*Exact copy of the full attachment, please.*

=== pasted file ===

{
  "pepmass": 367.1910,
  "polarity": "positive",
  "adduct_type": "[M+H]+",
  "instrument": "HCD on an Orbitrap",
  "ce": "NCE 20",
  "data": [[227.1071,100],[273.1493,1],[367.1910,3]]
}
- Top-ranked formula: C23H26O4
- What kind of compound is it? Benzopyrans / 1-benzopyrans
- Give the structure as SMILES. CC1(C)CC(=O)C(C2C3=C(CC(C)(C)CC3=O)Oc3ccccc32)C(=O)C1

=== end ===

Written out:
{
  "pepmass": 367.1910,
  "polarity": "positive",
  "adduct_type": "[M+H]+",
  "instrument": "HCD on an Orbitrap",
  "ce": "NCE 20",
  "data": [[227.1071,100],[273.1493,1],[367.1910,3]]
}
- Top-ranked formula: C23H26O4
- What kind of compound is it? Benzopyrans / 1-benzopyrans
- Give the structure as SMILES. CC1(C)CC(=O)C(C2C3=C(CC(C)(C)CC3=O)Oc3ccccc32)C(=O)C1